The Alexandria City Council has renewed its feud with the Montessori School of Alexandria by again insisting that the school allow city auditors to examine the books of bingo games run by the school.
State law passed in the wake of gambling and bribery scandals associated with bingo games throughout Virginia now require local officials to audit books of bingo sponsors when the games gross more than $50,000 a year. The Montessori School ahs acknowledged that its games grossed more than $300,000 last year.
Since the council first ordered the audit, however, school officials have refused to open their books to city examiners, insisting that the school will first wait for a ruling from the Virginia attorney general.
"You are raising the (legal) issue at the 11th hour," said council member Carlyle C. Ring Jr. at a council hearing last week. "You should have asked for a clarification from the attorney general three months ago."
Earlier this summer, the school asked the opinion of Attorney General J. Marshall Coleman as to whether city officials can look at the books.
School officials' use of bingo profits has embroiled the nonprofit organization in controversy for more than two years. The school director, Dirgham Salahi, testified two years ago he bribed then-commonwealth's attorney William L. Cowhig with $32,000 skimmed off the top of the games' proceeds. The testimony came in one of two trials of Cowhig, who denied the charges and later was acquitted of any wrongdoing.
Since that controversy, the City Council has attempted to get a closer look at the school's books on its bingo operations. At the public hearing Saturday, council members told city Finance Director Howard Holton to begin his audit and to report back to the council Tuesday on whether he gained full access to the school's books.
In other business, the council delayed action on a request by the Watergate of Alexandria development firm to build an office building on a square-block of land originally planned for townhouses. Attorney William Thomas, representing the developers, said sales of expensive townhouses built by the same firm on two adjoining blocks had been surprisingly slow.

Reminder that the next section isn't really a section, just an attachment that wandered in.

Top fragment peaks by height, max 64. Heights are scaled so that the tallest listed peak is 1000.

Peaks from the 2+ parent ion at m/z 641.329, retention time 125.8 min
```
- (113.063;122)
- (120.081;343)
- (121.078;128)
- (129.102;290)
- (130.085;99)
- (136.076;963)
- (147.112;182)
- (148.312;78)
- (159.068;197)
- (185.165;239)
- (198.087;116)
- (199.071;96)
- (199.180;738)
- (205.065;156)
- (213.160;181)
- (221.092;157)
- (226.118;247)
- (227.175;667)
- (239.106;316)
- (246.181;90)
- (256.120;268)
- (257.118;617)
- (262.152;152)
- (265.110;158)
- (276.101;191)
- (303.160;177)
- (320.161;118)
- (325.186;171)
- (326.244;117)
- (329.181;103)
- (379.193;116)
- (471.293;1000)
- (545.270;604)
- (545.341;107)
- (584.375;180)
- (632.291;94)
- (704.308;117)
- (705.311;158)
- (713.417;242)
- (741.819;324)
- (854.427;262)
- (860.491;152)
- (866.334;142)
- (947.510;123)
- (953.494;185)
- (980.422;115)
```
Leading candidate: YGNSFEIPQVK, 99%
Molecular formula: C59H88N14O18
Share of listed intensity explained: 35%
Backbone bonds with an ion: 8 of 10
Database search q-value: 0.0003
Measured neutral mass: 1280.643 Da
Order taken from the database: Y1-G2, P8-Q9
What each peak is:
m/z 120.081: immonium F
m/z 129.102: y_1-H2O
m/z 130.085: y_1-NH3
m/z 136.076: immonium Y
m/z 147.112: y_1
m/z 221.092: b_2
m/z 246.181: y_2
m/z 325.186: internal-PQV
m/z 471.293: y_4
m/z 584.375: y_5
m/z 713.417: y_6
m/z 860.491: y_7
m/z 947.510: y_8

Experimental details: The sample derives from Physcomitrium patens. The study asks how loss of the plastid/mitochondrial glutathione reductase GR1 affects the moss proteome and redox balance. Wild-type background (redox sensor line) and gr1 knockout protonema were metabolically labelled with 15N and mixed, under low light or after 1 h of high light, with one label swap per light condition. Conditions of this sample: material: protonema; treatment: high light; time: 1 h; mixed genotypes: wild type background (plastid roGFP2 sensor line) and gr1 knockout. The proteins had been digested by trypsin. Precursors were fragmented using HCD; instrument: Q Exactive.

"We had not been as successful (in selling the units) over the last few years as we anticipated," Thomas told the council.
Thomas said only 78 to 100 townhouses has been sold or were under contract, a record that put the development company in a difficult financial position.
Instead of building townhouses, the developer has proposed that its architectural firm, VVKR, be allowed to build a new corporate headquarters on the site, which is between Washington Street and the Potomac River. Council approval is needed because speical use permits already have been issued to build only the townhouses.
The council took the request under advisement after several citizens who live in townhouses next to the site protested that commercial building would be out of keeping with what they said developers had led them to believe would be a residential area.
The council gave final approval for construction of Claridge House II, an $11 million, 300-unit high-rise. The building, designed primarily for the elderly and some handicapped persons, will be in the city's West End. The complex is similar to one in Arlington built by the same developer, Maurice Lipnick. Rents will be subsidized through federal funds and financing has been guaranteed by federal agencies.